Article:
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Putting America’s Defense Spending into Perspective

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Putting America's Defense Spending into Perspective

Putting America’s Defense Spending into Perspective

Wouldn’t it be a strange world to live in if 50% of military spending was paid for by just 5% of the population?

Sometimes truth is stranger than fiction.

Every year, the United States government spends the equivalent of $3,300 for each working citizen on its military budget. In aggregate, this grand total of $610 billion in defense spending amounts to about half of the dollars globally spent on the military.

With $216 billion spent per year, China has the next largest budget by far. But, to get to a number even close to U.S. spending, the military budgets of China, Russia, Saudi Arabia, India, Japan, United Kingdom, and France would have to be added together.

From another perspective, the amount of annual defense spending per working person in the U.S. is higher than the income per capita of 70 countries, including places such as Morocco, Nigeria, Nicaragua, India, and Ukraine.

This means that if somehow the people of Nicaragua were taxed 100% with all money going to defense, it would only amount to a budget 1.8% of the size of America’s.

Original graphic by: BofAML, Business Insider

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Demographics

Ranked: The 100 Most Spoken Languages Around the World

This detailed visualization breaks down the 100 most spoken languages around the world, by total and native speakers. Can you find yours on the list?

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Ranked: The 100 Most Spoken Languages Worldwide

Even though you’re reading this article in English, there’s a good chance it might not be your mother tongue. Of the billion-strong English speakers in the world, only 33% consider it their native language.

The popularity of a language depends greatly on utility and geographic location. Additionally, how we measure the spread of world languages can vary greatly depending on whether you look at total speakers or native speakers.

Today’s detailed visualization from WordTips illustrates the 100 most spoken languages in the world, the number of native speakers for each language, and the origin tree that each language has branched out from.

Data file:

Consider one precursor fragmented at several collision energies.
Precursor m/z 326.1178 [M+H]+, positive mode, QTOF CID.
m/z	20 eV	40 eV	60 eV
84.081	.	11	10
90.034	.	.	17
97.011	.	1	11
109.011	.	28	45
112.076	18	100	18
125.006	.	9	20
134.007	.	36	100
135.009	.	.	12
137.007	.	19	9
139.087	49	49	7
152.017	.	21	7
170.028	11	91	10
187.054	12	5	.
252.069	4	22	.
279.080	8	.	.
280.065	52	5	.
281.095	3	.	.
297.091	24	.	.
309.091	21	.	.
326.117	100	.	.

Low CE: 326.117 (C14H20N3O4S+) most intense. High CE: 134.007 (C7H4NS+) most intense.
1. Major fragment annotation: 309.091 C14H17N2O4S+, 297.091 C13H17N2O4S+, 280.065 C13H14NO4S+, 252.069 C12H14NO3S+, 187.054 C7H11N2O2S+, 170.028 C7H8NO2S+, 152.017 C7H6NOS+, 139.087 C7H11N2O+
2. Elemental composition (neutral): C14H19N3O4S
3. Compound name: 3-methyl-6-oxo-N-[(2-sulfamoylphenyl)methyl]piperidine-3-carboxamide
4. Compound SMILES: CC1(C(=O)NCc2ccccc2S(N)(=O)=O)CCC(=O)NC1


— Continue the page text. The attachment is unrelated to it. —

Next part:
How Do You Define A Language?

The data comes from the 22nd edition of Ethnologue, a database covering a majority of the world’s population, detailing approximately 7,111 living languages in existence today.

The definitions of languages are often dynamic, blurring the lines around a singular understanding of what makes a language:

  • Linguistic: focused on lexical and grammatical differences, or on variations within speech communities
  • Social: focused on cultural or political factors, as well as heritage and identity

For the purposes of measurement, the researchers use the ISO 693-3 set of criteria, which accounts for related varieties and dialects—ensuring that linguistics are not the only factor considered in this count of languages.

Here are the language origins of the 100 most spoken languages:

The-100-Most-Spoken-Languages-in-the-World_Supplemental

Indo-European languages have the widest spread worldwide. According to Ethnologue, the language family contains over 3 billion speakers in total. Interestingly, there are actually 1,526 Niger-Congo languages altogether, though only 12 are represented here.

Let’s now dive into the top 10 most spoken languages overall.

Which Languages Have the Most Speakers?

It comes as no surprise that English reigns supreme, with over 1.1 billion total speakers—or roughly 15% of the global population. Mandarin Chinese, Hindi, Spanish, and French round out the top five.

RankLanguageTotal SpeakersLanguage Origin
1English1,132 millionIndo-European
2Mandarin Chinese1,117 millionSino-Tibetan
3Hindi615 millionIndo-European
4Spanish534 millionIndo-European
5French280 millionIndo-European
6Standard Arabic274 millionAfro-Asiatic
7Bengali265 millionIndo-European
8Russian258 millionIndo-European
9Portuguese234 millionIndo-European
10Indonesian199 millionAustronesian

However, this is only one piece in the full fabric of languages.

The metrics for native speakers tell a slightly different tale, as Mandarin Chinese shoots up to 918 million—almost 2.5x that of English native speakers.

RankLanguageNative SpeakersLanguage Origin
1Mandarin Chinese918 millionSino-Tibetan
2Spanish460 millionIndo-European
3English379 millionIndo-European
4Hindi341 millionIndo-European
5Bengali228 millionIndo-European
6Portuguese221 millionIndo-European
7Russian154 millionIndo-European
8Japanese128 millionJapanic
9Western Punjabi93 millionIndo-European
10Marathi83 millionIndo-European

Note: No native speaker data was available for Filipino, Standard Arabic, Nigerian Pidgin, or Cameroonian Pidgin.

Here, Spanish comes in strong second for native speakers with 460 million, considering it’s well-used across Latin America. The Indian languages of Hindi and Bengali cap off the top five by native speakers as well.

These are the biggest languages people learn growing up, but what about the ones they pick up later in life?

What About Second (L2) Languages?

Nearly 43% of the world’s population is bilingual, with the ability to switch between two languages with ease.

From the data, second language (L2) speakers can be calculated by looking at the difference between native and total speakers, as a proportion of the total. For example, 66% of English speakers learned it as a second language.

Swahili surprisingly has the highest ratio of L2 speakers to total speakers—although it only has 16 million native speakers, this shoots up to 98 million total speakers. Overall, 82% of Swahili speakers know it as a second language.